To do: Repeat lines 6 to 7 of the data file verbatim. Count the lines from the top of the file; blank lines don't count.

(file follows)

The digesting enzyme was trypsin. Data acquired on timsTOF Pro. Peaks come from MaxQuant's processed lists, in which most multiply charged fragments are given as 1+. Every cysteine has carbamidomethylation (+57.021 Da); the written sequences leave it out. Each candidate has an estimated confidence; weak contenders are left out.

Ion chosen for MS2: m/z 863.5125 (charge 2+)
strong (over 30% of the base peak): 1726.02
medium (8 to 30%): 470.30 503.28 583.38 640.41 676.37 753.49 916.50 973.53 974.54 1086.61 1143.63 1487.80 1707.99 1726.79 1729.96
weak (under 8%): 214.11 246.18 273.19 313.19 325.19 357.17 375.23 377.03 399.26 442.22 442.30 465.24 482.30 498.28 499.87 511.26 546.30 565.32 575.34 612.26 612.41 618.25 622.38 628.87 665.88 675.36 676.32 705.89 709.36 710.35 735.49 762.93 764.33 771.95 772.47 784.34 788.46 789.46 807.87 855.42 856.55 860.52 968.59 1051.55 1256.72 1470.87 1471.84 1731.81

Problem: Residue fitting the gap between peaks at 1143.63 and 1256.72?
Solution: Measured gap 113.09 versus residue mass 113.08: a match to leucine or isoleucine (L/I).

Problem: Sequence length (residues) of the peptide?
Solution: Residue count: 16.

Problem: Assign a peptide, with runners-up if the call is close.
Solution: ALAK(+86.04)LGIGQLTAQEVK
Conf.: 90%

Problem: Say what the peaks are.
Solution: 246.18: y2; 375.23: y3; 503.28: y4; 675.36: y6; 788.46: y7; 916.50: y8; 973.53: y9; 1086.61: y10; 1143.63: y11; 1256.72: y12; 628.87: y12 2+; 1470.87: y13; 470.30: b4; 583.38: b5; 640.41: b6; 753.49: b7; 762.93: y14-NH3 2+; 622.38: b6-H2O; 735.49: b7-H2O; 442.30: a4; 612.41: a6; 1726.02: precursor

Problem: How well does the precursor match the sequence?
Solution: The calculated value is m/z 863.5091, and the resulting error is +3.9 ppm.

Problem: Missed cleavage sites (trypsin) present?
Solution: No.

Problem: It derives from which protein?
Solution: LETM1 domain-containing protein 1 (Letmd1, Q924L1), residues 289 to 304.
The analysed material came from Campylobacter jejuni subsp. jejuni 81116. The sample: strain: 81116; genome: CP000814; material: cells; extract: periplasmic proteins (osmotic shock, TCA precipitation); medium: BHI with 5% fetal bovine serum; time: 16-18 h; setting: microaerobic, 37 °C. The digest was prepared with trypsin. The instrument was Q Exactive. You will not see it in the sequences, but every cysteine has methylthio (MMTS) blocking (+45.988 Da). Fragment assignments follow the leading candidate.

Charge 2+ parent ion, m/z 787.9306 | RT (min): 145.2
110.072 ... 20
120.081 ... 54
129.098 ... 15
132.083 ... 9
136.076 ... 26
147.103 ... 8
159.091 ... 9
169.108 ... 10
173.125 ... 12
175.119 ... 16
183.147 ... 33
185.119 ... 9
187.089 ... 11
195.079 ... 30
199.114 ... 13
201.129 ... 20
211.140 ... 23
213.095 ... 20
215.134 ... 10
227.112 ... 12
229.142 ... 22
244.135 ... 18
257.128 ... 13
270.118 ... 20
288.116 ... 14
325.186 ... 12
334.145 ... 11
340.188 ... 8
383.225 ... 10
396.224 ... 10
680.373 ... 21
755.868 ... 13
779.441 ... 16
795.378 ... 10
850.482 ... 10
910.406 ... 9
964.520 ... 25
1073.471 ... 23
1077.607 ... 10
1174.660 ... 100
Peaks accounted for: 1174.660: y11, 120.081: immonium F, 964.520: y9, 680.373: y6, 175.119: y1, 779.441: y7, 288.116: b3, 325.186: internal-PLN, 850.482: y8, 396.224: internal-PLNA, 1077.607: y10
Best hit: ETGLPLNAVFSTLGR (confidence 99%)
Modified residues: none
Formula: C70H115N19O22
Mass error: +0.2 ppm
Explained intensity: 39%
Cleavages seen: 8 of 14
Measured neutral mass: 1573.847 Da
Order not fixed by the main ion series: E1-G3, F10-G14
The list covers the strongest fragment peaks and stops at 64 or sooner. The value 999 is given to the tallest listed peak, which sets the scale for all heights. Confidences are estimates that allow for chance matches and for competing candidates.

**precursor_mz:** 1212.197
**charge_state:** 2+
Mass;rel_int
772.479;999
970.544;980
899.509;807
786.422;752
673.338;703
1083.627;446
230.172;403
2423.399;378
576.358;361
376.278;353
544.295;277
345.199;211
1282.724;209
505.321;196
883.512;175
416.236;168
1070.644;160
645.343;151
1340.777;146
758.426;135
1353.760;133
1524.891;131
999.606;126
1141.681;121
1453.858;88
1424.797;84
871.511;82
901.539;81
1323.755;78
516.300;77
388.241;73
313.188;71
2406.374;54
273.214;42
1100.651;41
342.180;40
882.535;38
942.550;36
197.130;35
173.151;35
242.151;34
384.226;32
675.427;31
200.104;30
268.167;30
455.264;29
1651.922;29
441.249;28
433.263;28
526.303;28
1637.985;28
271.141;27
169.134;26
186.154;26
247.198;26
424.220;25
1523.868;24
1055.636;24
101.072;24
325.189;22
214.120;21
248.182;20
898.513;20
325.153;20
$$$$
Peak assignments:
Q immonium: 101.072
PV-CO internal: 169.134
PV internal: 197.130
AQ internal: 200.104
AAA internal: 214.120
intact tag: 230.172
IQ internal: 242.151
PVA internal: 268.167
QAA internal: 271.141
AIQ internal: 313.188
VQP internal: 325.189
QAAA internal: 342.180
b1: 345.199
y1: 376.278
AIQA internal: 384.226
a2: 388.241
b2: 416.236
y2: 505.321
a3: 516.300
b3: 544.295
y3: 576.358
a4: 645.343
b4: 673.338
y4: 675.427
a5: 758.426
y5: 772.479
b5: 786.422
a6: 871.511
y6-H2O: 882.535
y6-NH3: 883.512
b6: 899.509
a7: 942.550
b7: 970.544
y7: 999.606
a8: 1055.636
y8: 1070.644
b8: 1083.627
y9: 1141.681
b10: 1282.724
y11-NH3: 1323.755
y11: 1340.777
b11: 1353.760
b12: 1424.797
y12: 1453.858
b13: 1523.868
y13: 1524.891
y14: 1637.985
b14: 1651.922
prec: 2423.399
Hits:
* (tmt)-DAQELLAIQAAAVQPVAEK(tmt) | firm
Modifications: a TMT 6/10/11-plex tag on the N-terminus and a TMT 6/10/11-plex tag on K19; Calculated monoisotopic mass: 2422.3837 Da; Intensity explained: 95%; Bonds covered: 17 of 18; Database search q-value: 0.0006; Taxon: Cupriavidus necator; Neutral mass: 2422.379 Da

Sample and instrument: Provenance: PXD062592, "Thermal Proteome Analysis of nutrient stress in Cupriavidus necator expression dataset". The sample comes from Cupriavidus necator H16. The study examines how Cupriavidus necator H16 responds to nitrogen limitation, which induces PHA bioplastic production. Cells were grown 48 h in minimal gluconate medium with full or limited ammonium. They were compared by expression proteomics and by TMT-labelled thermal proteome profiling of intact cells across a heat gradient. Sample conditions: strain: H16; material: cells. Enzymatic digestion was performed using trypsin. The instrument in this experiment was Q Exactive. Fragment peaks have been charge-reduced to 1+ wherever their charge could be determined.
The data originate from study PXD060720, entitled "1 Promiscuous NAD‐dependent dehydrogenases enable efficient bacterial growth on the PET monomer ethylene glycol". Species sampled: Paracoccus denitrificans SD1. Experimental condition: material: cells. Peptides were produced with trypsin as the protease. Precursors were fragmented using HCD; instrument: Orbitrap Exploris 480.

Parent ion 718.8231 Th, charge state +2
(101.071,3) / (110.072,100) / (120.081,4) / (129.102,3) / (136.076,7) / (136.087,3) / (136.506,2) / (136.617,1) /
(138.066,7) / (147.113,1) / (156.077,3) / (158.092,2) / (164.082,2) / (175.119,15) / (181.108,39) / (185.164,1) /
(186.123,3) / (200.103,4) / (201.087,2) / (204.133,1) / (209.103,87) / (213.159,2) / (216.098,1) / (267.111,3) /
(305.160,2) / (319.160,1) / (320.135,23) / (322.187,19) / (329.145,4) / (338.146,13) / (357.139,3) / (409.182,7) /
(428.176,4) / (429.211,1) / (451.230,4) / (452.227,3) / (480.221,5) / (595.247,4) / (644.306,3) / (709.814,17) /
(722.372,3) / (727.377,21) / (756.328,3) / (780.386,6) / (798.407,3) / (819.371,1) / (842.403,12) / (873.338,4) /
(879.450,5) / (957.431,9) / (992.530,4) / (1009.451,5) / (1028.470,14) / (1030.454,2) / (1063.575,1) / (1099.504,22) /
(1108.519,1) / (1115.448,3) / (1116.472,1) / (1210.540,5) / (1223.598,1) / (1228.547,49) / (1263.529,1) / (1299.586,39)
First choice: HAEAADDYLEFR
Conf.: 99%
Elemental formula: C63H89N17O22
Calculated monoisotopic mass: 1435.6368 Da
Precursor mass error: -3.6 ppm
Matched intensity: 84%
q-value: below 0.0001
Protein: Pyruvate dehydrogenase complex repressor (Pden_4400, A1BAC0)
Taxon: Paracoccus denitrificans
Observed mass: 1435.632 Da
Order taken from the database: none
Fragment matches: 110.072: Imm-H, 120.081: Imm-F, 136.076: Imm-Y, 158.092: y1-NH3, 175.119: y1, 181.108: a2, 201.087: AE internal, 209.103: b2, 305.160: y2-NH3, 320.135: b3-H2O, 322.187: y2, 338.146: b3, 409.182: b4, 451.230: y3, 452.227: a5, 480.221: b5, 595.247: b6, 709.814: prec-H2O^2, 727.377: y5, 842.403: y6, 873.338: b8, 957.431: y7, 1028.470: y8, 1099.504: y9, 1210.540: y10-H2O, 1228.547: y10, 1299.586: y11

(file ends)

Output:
Problem: Residue fitting the gap between peaks at 1143.63 and 1256.72?
Solution: Measured gap 113.09 versus residue mass 113.08: a match to leucine or isoleucine (L/I).